North West

On the southern bank of Hartbeespoort Dam lies the archaeological site of one of the oldest farming and herding settlements in South Africa. It comprised several small interlinked homesteads and was first excavated by the pioneering Wits University archaeologist Revil Mason in the 1970s.

At the time of writing, the coronavirus Covid-19 is still disrupting life in South Africa. In this article we recall an earlier pandemic, the so-called ‘Spanish’ Flu that devastated the world of our great-grandparents a century ago. It had a major impact in South Africa and disrupted the building of Hartbeespoort Dam.

The Magaliesberg has a distinguished but little-known history in astronomy. Fifty years ago, three world class observatories were located in the region. Many prominent astronomers came here to observe the southern skies and their observations had far-reaching consequences; the estimated age of the universe was doubled, moon landings were controlled, and South Africa became a leader in astronomical science.
 

The tiny town of Marikana (established in 1870) was never much of a town and for a long time was really no more than a railway station and a collection of shops. In fact, the outside world would not have heard of Marikana at all if it were not for the notorious Lonmin Marikana platinum mining strike and shooting, where 34 striking Lonmin miners were shot and killed by police in 2012.

The Afrikaans version of this article appears on Lennie's blog. Click here to read.

With the quiet of the past few days, one can probably hear the only working clock with bells in the tower of a church in Potchefstroom from kilometres away. That is the clock of the Reformed Church (RC) Potchefstroom Die Bult. This clock has a story with many twists and turns, starting its life in Great Britain and reaching Potchefstroom via Durban.

What we see now happening worldwide with the Coronavirus is not new to Potchefstroom. Pandemics have passed through the city in the past. Three of them stand out. 

September was Heritage Month but here I was in October invited to spend a weekend at Kedar Heritage Lodge to join the celebrations for the unveiling of a memorial to Sir Winston Churchill. Why October? Why Churchill in the Bushveld? Then I remembered. Kedar is a modern reincarnation of President Kruger’s farm and country estate, Boekenhoutfontein (meaning Beech-wood Spring). Now located in the Northwest Province, it was once a jewel in the Transvaal Republic.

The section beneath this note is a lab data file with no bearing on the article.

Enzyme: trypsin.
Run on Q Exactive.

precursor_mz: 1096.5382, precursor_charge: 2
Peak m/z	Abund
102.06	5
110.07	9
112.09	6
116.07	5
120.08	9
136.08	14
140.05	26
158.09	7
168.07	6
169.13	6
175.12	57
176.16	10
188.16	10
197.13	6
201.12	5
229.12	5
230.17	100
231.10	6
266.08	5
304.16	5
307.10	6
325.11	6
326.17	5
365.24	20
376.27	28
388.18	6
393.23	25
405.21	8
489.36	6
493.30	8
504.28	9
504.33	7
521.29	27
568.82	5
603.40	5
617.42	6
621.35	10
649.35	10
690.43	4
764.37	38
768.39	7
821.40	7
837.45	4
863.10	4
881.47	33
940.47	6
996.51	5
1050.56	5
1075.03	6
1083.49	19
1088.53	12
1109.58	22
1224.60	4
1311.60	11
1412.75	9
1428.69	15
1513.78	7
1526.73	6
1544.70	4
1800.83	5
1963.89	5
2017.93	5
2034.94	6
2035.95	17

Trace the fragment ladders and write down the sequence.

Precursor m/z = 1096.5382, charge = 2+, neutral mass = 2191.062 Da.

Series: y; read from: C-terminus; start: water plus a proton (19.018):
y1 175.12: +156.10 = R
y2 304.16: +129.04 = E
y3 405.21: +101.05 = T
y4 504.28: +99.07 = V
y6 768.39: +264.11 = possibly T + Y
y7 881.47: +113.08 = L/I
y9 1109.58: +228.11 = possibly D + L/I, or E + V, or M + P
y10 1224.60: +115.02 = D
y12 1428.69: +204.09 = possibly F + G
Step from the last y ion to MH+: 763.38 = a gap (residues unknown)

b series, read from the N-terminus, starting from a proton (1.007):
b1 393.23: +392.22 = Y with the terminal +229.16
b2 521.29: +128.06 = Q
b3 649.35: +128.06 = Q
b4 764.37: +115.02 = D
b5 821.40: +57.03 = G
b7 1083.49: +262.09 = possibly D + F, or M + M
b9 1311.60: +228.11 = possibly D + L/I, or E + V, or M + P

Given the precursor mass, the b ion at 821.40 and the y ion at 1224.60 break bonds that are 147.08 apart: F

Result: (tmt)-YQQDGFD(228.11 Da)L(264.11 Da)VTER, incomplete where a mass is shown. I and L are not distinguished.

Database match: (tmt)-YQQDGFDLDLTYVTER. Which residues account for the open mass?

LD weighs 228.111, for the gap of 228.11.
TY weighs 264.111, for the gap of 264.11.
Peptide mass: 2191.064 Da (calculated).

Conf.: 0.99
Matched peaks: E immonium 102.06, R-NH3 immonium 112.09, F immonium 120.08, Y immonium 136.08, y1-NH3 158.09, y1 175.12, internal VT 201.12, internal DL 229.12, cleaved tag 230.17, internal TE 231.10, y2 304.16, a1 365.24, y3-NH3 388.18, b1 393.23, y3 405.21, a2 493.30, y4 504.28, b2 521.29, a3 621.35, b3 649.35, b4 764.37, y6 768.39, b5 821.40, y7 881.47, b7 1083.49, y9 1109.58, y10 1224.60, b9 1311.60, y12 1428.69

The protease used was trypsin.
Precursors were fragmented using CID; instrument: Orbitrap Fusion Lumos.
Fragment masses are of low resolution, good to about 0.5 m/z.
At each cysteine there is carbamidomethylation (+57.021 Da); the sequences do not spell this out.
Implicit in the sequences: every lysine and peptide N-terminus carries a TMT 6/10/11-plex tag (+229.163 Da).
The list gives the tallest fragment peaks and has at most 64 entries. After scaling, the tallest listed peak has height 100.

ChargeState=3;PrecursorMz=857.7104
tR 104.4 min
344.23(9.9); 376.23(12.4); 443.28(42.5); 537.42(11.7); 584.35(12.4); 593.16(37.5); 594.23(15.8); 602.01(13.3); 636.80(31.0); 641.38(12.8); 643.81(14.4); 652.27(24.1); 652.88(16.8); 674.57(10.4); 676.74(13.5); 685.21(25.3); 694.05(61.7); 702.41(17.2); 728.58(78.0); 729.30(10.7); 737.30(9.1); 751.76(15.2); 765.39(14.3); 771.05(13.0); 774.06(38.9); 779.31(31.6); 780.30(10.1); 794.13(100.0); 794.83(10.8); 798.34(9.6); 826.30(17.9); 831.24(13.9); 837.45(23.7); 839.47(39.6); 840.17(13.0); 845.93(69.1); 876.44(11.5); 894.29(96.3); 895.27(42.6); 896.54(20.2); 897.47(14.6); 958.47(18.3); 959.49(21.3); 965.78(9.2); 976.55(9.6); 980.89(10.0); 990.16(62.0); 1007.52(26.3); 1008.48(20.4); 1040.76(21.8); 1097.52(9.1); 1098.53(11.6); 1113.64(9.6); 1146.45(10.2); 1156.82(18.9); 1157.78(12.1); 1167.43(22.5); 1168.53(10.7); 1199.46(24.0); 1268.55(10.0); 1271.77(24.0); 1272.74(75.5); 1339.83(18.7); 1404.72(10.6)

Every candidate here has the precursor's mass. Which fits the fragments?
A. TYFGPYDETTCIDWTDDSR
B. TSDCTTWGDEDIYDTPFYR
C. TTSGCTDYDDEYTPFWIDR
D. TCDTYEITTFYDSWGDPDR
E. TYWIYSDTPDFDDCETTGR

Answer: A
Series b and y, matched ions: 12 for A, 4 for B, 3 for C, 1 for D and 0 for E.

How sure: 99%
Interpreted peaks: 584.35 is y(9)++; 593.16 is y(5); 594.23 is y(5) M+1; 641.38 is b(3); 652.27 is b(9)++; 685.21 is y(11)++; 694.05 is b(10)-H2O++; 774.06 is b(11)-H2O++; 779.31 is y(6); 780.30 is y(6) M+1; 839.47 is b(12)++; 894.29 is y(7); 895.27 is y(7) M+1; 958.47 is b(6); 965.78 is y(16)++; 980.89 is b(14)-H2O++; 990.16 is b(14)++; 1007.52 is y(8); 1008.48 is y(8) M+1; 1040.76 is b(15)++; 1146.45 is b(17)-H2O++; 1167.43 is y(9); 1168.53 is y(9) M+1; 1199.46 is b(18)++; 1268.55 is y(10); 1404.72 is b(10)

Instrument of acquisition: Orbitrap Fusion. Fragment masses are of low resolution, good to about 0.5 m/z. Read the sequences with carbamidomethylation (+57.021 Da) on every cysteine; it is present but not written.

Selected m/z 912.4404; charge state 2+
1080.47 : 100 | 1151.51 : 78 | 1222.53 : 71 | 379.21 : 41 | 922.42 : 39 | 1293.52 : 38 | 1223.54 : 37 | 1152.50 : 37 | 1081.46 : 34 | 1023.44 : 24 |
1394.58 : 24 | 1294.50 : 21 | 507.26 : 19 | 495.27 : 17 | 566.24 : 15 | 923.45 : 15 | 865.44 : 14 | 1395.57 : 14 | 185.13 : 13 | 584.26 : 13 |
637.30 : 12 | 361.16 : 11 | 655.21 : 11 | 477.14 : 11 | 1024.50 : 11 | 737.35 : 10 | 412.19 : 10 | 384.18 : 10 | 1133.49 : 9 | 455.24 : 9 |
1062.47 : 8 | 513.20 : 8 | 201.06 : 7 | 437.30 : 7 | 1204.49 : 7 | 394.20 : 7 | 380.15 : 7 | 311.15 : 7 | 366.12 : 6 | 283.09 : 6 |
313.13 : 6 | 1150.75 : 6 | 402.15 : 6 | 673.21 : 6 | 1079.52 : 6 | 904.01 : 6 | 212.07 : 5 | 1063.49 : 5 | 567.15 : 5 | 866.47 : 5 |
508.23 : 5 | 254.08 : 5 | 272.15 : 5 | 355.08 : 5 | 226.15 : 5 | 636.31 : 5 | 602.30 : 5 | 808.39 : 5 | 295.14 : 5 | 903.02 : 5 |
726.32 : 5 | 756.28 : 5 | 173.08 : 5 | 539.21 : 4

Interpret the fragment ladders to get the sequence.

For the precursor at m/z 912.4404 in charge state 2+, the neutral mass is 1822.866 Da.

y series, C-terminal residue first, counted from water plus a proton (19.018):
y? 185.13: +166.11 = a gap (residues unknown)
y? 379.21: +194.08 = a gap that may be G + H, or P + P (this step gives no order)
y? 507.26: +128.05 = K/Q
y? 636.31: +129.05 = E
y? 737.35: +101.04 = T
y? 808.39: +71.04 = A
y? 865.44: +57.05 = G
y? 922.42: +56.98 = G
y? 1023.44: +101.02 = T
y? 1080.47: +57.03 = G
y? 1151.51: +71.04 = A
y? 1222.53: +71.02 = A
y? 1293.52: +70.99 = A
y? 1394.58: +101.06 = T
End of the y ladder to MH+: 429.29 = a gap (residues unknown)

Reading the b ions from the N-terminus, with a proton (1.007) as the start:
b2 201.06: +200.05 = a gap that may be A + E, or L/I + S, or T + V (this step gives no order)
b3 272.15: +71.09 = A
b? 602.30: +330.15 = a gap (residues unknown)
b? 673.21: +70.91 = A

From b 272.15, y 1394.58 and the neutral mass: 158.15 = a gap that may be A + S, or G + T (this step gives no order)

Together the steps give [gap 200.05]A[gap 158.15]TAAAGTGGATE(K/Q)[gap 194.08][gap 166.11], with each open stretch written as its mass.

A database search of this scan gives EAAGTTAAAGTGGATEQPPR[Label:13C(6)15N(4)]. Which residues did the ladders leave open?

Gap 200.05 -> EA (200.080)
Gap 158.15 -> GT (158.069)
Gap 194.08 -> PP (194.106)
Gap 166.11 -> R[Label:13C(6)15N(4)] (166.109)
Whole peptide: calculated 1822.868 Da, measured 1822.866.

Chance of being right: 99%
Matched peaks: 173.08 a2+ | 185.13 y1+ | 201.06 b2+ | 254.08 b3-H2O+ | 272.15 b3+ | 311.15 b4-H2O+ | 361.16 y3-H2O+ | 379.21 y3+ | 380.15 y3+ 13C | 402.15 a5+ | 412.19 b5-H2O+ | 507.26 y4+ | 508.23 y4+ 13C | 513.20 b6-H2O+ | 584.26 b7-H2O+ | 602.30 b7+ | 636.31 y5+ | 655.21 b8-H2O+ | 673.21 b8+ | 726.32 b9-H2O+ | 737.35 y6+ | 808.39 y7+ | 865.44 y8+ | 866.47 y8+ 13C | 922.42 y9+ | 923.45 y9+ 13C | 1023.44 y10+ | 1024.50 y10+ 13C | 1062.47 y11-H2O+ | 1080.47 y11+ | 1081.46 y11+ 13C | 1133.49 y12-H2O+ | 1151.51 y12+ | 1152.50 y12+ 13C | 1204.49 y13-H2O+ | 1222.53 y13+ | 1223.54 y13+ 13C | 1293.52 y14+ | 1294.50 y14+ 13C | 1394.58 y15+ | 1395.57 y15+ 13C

One of the landmark historical buildings in Potchefstroom is to be sold by auction. The former King’s Hotel is up for bidding on 21 February. In its heyday the King’s was known as one of the best hotels in the country.

 

Historians, researchers and collectors often come across situations of surviving family members having thrown away or having destroyed historical family documents and photographs as they may either have no sentimental interest or simply cannot relate to their relative’s historical past. Sadly, in these instances, no thought is given to donating such documentation / items to charity organisations where researchers and collectors in turn can “scratch” out relevant material to record potential significant historical information that may be contained therein.

Potchefstroom is home to the longest avenue of oak trees in South Africa. The grand oaks stretch for almost 7km and contribute to the character and beauty of the city. Recent research indicates that the number of trees has declined from 710 to 530 and certain sections are in a deplorable state. In the article below Lennie Gouws explores the history and current state of iconic Oak Avenue.